This paper sets out the Scottish Government's view that people who live in Scotland have the right to choose how they should be governed and to decide if Scotland should become an independent country. It is the second in the Building a New Scotland' series, focusing on independence.
This is the second paper in the Building a New Scotland series, which is intended to give the people of Scotland the information required to make an informed choice on our future.
This paper sets out the Scottish Government's view, and the evidence supporting it, that independence is the only realistic way to renew Scotland's democratic institutions, respect the voice of the people of Scotland, and secure Scotland's democratic future. The paper rests on the fundamental belief that decisions about Scotland are best made by the people who live in Scotland through our own, independent parliament. It presents evidence to show that the tradition and practice of parliamentary sovereignty as exercised by the UK Government and the Westminster Parliament is eroding and constraining Scotland's democracy, and undermining a devolution settlement that is already too limited to enable Scotland to fully address the challenges of the future.
The United Kingdom - at least until now - has been considered a voluntary union of countries. Scotland is a nation, not a region of a unitary state. In line with the principle of self-determination, therefore, the people of Scotland have the right to determine our own future - in the words of the Claim of Right for Scotland, to choose the form of government best suited to our needs, including whether or not to become an independent country.
However, the UK constitutional system is based on the unlimited sovereignty of the Westminster Parliament.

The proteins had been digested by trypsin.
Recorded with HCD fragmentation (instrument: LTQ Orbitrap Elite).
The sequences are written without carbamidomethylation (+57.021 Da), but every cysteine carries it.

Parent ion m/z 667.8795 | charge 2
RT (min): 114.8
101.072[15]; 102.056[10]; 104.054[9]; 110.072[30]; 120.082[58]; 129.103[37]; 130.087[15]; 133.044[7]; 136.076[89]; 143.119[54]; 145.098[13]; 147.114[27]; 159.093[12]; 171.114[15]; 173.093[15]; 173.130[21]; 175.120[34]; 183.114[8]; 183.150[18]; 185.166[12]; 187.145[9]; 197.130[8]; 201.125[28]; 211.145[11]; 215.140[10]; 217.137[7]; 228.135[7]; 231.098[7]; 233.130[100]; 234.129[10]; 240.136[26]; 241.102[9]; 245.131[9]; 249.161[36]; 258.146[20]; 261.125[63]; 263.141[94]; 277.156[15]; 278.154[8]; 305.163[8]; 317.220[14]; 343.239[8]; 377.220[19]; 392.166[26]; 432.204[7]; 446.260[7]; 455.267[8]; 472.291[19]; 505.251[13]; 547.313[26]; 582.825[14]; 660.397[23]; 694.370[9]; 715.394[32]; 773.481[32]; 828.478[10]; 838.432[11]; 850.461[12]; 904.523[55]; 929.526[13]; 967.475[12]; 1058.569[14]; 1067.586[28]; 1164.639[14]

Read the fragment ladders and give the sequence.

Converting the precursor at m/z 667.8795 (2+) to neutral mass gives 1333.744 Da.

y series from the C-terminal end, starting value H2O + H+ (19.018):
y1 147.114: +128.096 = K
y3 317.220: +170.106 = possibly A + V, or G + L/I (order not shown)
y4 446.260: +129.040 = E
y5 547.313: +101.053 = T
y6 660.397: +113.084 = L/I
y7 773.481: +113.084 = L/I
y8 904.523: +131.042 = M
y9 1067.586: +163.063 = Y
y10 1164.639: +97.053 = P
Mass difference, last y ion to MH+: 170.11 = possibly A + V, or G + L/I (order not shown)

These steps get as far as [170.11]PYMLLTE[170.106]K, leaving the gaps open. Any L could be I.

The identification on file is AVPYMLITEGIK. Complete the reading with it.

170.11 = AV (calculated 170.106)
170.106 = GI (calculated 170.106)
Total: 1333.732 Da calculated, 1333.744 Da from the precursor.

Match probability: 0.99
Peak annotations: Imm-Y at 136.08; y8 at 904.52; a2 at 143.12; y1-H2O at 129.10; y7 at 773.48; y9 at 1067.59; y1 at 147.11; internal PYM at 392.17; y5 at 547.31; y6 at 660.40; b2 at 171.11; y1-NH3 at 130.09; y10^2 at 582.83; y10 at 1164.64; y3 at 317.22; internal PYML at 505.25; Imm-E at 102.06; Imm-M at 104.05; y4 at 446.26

As a result, there is a clear misalignment between the reality of Scotland as a nation and a Westminster system which claims the right to make decisions for Scotland whatever the views of the people who live here.
Compounding this misalignment is the democratic deficit that Scotland all too often experiences.
UK governments are often elected with a small proportion of the vote in Scotland. Features of the UK system, such as the unelected House of Lords and the First Past the Post voting system for UK general elections, add to the democratic deficit.
Devolution has addressed aspects of this democratic deficit by giving Scotland a range of powers over domestic policy issues. However, since the EU referendum in 2016, this paper shows that the assertions of Westminster authority have become more pronounced. Devolution is being weakened - arguably deliberately - by the actions and decisions of the Westminster Government, for example, the passing of legislation on devolved matters without the consent of the Scottish Parliament and the constraining of devolved powers in key areas.
In this paper we present evidence to show how significant decisions made at Westminster recently - for example, on Brexit, energy, social security and immigration - are having detrimental effects on Scotland. There are no constitutional safeguards for the Scottish Parliament or democratic mechanisms that can be exercised by the people of Scotland to prevent these or further damaging decisions. Indeed, the intention of the current UK Government to pass legislation in breach of international law even calls into question its willingness to respect the democratic, rules-based, international order.
Pledges of more devolution - even if the intention to deliver was in any way credible - would not resolve the democratic deficit because ultimate power would be retained by Westminster.
In any event, no UK government of any party has ever shown the appetite for the fundamental reform required to provide effective and guaranteed self-government for Scotland within the UK.
The Scottish Government is committed to respecting, protecting and strengthening Scotland's democracy. The choice that would secure Scotland's democratic future, where decisions about Scotland are taken by the people of Scotland through our democratically elected and accountable Scottish Parliament, is independence.